Chairman Davis Opening on Universal Paid Leave and Guaranteed Access to Child Care
(As prepared for delivery)
At our full Committee hearing last month, we heard directly from five women about the impossible choices they face every day. Their stories represent so many families across the country: struggling to find and afford child care; lacking paid leave to bond with a new child, care for a loved one, or cope with a serious medical issue; and being trapped in low-paid work to accommodate their family responsibilities. They are doing their best, but they are exhausted, and scared, and financially-fragile. We owe them better.
This problem is not new, although the pandemic has spotlighted it. The United States does not guarantee child care. It is the only industrialized nation that does not provide paid leave to new parents, and one of only two that does not ensure that workers dealing with serious illness can take paid leave. And we pay the price in lower workforce participation and greater inequality.
Critics sometimes disparage universal benefit access as “one size fits all” or “involuntary.” But really, universal benefits recognize the essential nature of the benefits - paid leave "fits all of us"; guaranteed child care "fits all of us" - all workers, businesses, and a strong economy. The pandemic made crystal clear that the current patchwork system leaves most of us out and harms our economy by removing millions of workers from the labor force and hundreds of millions in earnings. Universal benefits are not a gamble or a whim; we have the benefit of decades of research from state and international implementation that comprehensive protections do not overly burden businesses. They remove burdens from workers and families, which strengthens businesses, workers, and the economy.
These struggles are personal for me because the people I represent on Chicago’s West Side are disproportionately among those left out.
These workers are Black, which means they are 86 percent more likely to be unable to take leave when they need to care for others or themselves. Black women work and use paid child care at higher rates than other groups, but they earn less; so they struggle to pay the bills.
These workers are poor, in part because the need for caregiving flexibility forces single parents and grandparent caregivers into lower-paid work and part-time schedules that lack paid leave. About one-third of highly-paid workers get paid leave from their employers, but only 8 percent of the lowest-paid workers do. Further, poor communities like mine are disproportionately likely to be “child care deserts,” or places where there are more than three young children for every available child care slot.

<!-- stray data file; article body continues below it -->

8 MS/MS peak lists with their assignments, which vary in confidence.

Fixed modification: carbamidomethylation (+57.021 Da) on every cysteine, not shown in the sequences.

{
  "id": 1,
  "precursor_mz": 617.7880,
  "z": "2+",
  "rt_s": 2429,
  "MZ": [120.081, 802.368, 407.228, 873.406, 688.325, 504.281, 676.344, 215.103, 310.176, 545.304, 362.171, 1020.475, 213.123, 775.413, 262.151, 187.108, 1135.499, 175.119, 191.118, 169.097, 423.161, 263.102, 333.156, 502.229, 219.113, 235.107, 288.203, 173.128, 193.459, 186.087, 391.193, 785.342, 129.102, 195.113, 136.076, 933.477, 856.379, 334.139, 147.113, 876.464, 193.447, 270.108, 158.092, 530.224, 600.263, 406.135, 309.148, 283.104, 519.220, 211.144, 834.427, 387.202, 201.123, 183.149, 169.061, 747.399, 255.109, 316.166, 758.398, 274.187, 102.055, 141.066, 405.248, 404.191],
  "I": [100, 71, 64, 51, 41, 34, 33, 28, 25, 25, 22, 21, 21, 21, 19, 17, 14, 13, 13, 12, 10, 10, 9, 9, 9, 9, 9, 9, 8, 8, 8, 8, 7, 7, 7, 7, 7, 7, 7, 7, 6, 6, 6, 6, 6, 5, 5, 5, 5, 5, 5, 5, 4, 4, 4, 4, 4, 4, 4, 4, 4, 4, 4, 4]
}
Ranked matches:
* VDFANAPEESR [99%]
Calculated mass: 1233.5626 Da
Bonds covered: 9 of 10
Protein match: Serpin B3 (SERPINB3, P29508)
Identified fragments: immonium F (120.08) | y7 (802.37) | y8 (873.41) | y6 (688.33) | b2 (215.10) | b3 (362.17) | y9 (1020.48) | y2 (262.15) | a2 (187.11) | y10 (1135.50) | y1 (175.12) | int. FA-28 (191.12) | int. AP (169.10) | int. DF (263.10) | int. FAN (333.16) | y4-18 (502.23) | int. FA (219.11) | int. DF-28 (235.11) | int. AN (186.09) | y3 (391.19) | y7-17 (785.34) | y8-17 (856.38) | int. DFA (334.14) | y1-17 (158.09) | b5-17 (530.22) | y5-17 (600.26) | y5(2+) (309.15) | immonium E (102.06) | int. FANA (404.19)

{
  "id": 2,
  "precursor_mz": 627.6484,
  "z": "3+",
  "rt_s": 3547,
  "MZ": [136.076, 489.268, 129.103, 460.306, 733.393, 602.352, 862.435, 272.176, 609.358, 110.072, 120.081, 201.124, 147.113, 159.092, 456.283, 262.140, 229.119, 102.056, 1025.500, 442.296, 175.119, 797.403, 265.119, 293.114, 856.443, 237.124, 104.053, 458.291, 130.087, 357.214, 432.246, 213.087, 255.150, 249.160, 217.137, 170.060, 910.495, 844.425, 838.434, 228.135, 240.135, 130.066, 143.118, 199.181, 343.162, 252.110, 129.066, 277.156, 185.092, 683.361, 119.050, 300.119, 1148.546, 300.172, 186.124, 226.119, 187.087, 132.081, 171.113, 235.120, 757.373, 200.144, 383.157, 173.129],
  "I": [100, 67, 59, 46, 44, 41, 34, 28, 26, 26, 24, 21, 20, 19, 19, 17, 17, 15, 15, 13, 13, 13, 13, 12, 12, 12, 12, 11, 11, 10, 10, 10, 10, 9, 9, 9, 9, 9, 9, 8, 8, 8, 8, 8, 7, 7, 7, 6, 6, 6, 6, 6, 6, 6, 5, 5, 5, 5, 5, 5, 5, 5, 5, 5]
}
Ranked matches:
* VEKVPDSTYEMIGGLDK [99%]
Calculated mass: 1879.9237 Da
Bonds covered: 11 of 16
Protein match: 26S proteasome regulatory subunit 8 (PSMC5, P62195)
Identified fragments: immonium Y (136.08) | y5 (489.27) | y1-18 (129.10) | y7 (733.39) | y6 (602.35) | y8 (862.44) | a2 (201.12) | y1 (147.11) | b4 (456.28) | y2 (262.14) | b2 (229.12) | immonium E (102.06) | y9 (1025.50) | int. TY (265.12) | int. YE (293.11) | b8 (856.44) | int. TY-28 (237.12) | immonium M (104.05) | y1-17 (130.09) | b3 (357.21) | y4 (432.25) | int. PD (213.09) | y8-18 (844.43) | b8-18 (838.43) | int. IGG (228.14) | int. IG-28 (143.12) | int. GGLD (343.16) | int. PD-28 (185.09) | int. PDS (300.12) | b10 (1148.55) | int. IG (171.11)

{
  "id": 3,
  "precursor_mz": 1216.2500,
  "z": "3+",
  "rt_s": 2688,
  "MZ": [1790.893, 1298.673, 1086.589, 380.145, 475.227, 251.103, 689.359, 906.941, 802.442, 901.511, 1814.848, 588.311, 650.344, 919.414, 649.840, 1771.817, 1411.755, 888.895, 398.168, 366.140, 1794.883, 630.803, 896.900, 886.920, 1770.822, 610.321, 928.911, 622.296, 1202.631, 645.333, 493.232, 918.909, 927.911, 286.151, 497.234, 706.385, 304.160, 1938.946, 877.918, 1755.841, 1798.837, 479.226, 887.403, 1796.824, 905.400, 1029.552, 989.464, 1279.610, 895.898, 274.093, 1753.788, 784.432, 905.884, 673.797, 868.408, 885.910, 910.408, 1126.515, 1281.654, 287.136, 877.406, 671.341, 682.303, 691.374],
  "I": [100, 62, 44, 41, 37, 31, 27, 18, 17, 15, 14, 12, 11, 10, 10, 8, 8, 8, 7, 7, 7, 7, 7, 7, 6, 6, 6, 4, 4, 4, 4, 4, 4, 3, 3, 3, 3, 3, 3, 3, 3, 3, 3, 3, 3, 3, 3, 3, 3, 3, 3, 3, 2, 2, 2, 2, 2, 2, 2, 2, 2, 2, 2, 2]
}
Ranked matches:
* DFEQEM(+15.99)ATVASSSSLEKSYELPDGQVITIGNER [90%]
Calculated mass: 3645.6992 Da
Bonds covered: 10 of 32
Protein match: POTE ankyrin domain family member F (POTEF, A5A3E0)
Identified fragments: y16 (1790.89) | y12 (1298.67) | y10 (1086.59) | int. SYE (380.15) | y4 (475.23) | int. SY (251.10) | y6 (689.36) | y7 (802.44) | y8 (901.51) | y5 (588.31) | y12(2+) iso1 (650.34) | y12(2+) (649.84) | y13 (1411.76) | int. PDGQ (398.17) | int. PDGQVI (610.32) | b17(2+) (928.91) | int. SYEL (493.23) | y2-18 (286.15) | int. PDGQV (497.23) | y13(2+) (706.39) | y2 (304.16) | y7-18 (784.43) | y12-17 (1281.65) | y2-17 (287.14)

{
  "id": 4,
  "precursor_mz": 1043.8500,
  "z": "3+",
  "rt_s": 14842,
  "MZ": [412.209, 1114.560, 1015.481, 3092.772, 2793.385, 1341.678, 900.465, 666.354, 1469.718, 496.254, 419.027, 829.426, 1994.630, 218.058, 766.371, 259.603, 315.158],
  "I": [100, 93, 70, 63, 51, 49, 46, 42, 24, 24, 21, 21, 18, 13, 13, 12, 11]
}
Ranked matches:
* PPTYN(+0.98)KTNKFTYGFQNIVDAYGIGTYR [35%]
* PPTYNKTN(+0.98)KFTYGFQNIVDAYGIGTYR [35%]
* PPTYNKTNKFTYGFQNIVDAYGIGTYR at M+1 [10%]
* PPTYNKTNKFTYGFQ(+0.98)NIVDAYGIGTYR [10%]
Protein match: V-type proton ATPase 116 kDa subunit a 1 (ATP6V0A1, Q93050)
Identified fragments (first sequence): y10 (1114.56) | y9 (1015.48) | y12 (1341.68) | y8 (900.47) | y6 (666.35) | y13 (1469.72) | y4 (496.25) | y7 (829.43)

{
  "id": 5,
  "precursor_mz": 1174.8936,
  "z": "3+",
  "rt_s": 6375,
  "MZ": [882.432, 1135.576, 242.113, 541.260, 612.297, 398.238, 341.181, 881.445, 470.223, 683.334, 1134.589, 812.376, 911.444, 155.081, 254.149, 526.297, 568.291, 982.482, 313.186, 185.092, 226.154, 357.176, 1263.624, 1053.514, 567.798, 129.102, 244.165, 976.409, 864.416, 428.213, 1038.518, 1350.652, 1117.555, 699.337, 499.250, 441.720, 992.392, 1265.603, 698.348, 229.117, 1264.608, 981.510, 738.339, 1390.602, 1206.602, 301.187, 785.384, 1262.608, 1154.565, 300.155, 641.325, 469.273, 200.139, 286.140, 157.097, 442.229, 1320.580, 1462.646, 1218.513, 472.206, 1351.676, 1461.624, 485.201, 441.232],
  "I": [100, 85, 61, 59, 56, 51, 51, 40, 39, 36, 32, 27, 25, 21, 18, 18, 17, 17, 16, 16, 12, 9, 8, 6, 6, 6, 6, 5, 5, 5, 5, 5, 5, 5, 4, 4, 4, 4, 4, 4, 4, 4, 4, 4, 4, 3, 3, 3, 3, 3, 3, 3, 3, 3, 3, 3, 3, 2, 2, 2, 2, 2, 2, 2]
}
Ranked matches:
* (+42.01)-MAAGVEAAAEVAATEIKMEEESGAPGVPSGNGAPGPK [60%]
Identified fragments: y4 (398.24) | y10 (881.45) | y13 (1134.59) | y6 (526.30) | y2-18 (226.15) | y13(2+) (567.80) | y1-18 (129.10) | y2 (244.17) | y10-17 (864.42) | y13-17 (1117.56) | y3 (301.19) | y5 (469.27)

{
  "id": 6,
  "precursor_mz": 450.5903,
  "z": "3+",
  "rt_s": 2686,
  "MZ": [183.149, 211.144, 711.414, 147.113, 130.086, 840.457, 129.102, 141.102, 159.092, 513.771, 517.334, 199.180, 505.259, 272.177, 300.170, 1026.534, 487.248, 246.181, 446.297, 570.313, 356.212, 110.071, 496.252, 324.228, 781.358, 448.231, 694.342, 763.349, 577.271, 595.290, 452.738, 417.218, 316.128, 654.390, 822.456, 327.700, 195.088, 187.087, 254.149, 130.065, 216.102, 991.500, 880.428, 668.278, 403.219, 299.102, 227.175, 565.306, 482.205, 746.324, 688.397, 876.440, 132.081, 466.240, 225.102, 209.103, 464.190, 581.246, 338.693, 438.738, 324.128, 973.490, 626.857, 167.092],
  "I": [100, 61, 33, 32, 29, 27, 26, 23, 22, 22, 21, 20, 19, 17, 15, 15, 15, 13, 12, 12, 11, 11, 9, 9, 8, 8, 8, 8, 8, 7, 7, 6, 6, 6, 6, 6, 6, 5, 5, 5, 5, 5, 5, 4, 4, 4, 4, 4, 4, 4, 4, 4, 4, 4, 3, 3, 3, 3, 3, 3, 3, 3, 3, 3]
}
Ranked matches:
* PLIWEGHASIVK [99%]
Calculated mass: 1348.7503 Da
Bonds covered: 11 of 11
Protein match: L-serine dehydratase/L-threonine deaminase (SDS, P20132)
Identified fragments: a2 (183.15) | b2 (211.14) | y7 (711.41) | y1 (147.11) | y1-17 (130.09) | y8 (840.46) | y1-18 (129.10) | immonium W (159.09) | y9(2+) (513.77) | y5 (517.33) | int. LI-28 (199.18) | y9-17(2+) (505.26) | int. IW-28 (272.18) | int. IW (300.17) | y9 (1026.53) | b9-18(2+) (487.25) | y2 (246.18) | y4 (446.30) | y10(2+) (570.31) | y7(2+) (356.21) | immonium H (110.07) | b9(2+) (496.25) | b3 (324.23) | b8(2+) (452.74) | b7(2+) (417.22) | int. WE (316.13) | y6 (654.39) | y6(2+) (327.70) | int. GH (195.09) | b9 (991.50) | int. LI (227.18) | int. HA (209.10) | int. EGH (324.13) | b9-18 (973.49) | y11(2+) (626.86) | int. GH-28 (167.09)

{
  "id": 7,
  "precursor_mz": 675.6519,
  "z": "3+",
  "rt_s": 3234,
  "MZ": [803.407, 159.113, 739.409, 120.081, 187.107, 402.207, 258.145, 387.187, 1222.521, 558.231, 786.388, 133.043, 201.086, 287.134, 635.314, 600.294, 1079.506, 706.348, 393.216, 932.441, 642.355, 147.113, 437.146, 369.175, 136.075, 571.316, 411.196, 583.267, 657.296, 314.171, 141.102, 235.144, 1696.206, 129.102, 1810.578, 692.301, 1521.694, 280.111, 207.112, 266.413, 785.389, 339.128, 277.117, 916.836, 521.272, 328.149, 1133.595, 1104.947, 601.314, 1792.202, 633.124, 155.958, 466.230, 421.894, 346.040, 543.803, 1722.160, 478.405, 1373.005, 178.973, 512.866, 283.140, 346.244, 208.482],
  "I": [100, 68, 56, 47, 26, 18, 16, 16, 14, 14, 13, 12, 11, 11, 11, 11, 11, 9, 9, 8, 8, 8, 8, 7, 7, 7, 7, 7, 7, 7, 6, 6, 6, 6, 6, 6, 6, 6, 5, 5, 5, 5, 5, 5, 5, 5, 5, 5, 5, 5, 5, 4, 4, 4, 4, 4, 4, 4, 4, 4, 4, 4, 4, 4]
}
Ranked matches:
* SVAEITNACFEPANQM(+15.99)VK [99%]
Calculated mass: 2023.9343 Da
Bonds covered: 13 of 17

We have reached a crossroads. As we rebuild our economy, we must decide whether to advance an economy that works for all types of families or to continue an economy that makes it impossible for most workers to earn a decent wage while also caring for their families.
Democrats on the Ways and Means Committee have made our choice. Last month, we published a discussion draft of the Building an Economy for Families Act that lays out our plan to invest in child care, provide universal paid family and medical leave, and sharply reduce child poverty. We asked for ideas and feedback on how to make our plan even stronger.
Today, we invited any Member of the House with a plan to testify before us, and we invited a panel of experts to advise us about the most effective ways to solve these problems for all workers, right now. I understand that my Republican colleagues on the Committee have just offered some proposals in this area as well, and I look forward to reviewing them and discussing in the future.
I look forward to hearing from our Member panel and our expert witnesses, and I hope that all my colleagues will join me in taking action to truly support all workers and all families across the United States.
And with that I will recognize the Ranking Member, Mrs. Walorski, for an opening statement.